Cuba open to Graynic development

18/03/2009 - 22:00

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SUBIACO-BASED Graynic Metals is looking to Latin America to help establish itself as a developing nickel explorer and developer.

POSITIVE APPROACH: Bronwyn Barnes says Graynic has been made to feel welcome in Cuba. Photo: Grant Currall

SUBIACO-BASED Graynic Metals is looking to Latin America to help establish itself as a developing nickel explorer and developer.

The company has signed a farm-in agreement with private Canadian company Nichromet Extractions Inc to develop one project in Cuba and three in Guatemala. Nichromet has a joint venture agreement with the Cuban government through its wholly owned subsidiary, Nichromet Dominicana SA.

Graynic managing director Bronwyn Barnes said there were exciting opportunities for nickel exploration in Cuba, which had a third of the world's resources but was only the sixth largest producer.

She also spoke highly of the "welcoming" climate in this communist country so close to the US.

"We are WA's only resources or ASX-listed company in Cuba, although I understand that other local companies are assessing opportunities there," Ms Barnes said last week.

Graynic's Australian assets include base metal projects at Nullagine in the Pilbara and Broken Hill and Tamworth in NSW. It has now decided to concentrate on nickel - a reflection of management and board skills.

"While the outlook for nickel is very exciting, Australia is a hard place to gain support for nickel laterite development," Ms Barnes said.

Graynic will spend $US3 million over the next 36 months to earn a 50 per cent interest in Nichromet and can then elect to outlay a further $US6 million to earn an additional 25 per cent.

Nichromet's former joint venture partner, Brazil-based Vale, the world's top nickel producer, spent $US6 million on Nichromet's Guatemalan projects during the past three years.

Ms Barnes said Graynic's agreement with Nichromet was a significant opportunity to take a regional strategic position in Central America.

The nickel projects are Cajalbana in Cuba and Rio Negro, Santa Anita and Baja Varapaz in Guatemala, with Cajalbana and Rio Negro the priority projects.

Graynic directors believe the four projects will deliver numerous potential development opportunities in districts of proven profitable nickel laterite production.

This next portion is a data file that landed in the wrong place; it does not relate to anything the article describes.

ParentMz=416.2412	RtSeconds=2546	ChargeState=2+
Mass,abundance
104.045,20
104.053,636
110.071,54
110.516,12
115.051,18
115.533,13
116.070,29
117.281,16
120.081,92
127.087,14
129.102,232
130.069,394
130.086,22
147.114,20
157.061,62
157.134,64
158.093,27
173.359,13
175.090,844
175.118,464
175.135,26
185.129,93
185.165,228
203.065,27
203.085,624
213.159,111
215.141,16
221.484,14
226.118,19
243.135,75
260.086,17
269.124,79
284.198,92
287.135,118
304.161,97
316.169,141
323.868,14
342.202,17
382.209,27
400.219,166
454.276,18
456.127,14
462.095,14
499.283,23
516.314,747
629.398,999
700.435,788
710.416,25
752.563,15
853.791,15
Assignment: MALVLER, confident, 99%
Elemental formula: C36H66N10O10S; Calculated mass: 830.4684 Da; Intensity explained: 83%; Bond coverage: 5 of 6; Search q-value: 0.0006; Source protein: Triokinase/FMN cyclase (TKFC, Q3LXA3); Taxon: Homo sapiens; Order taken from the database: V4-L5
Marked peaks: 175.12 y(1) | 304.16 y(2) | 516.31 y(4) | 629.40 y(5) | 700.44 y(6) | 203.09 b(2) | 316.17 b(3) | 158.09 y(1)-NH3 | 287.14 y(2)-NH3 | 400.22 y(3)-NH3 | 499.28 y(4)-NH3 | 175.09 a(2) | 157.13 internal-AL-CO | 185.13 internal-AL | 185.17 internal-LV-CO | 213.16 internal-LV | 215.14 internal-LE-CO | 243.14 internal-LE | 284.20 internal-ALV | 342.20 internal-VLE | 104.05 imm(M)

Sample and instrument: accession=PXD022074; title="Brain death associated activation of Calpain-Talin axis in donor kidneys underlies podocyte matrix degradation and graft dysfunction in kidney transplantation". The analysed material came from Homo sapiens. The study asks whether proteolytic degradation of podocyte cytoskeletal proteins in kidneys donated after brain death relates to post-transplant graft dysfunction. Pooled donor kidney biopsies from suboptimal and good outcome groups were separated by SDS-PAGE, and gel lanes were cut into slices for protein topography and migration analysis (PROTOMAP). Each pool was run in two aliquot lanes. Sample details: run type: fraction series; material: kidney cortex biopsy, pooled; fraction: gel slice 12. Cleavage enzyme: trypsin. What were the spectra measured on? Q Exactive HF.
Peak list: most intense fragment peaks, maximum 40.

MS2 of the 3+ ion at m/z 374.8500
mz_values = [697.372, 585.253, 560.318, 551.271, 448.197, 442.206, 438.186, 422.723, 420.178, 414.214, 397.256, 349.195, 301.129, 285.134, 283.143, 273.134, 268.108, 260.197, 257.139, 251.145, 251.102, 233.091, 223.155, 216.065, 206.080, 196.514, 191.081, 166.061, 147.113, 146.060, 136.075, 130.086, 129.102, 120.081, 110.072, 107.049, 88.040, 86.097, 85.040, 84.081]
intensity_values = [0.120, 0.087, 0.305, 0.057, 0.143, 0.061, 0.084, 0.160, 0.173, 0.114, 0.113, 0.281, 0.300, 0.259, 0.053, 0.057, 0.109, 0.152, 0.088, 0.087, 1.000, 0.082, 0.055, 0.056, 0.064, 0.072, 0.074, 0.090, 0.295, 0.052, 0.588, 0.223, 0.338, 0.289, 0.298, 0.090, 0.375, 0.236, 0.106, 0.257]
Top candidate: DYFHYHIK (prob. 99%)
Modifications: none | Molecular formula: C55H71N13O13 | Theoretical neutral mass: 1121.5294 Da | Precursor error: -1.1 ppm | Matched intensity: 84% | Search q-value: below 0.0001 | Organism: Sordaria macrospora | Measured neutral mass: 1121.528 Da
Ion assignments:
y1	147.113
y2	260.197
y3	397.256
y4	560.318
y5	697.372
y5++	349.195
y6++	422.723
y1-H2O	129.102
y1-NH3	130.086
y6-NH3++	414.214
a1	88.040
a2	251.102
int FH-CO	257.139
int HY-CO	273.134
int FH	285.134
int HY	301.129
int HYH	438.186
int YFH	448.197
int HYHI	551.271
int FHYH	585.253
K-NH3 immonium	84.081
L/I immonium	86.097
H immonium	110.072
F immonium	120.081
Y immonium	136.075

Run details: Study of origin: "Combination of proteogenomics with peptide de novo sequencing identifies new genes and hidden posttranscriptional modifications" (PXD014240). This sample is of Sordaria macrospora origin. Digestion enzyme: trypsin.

"Cuba is seeking international investment and our dealings with the country so far have been very good," Ms Barnes said.

"The government is very open and takes a commonsense approach in dealing with new companies. We have been very happy with the dealings we have had.

"We have only been in Cuba for around nine months, but in that time we have found the climate welcoming of foreign investment and the Cuban government appears to be seeking diversity in its international investment partners.

"We know Italy, France and Canada are current trading partners with Cuba and that companies from those countries have invested in Cuba in the tourism, telecommunications and resource sectors.

"The skills and experience of those within the mining sector is outstanding, given Cuba's history of nickel laterite development and other resource development activity.

"Cubans generally have a very high level of education and this is reflected in those working in the mining sector."

Ms Barnes said the Cuban government recognised nickel as its most significant mineral commodity.

The government owns all mineral deposits, which hold the best quality nickel laterite in the world.

Nickel even has its own government department, whereas all other mineral resources share a department.

Graynic is using Cuban government engineers, drillers and other personnel in its exploration work. It has its own managers based in the Dominican Republic and Guatemala.

Ms Barnes said Graynic was keen to move on the two priority projects after due diligence was completed in early April.

The drilling program in Cuba was completed in late 2008 and follow-up drilling is about to start. There has also been a fair amount of drilling at the Rio Negro project and it shouldn't take much work to define its resource capability.

 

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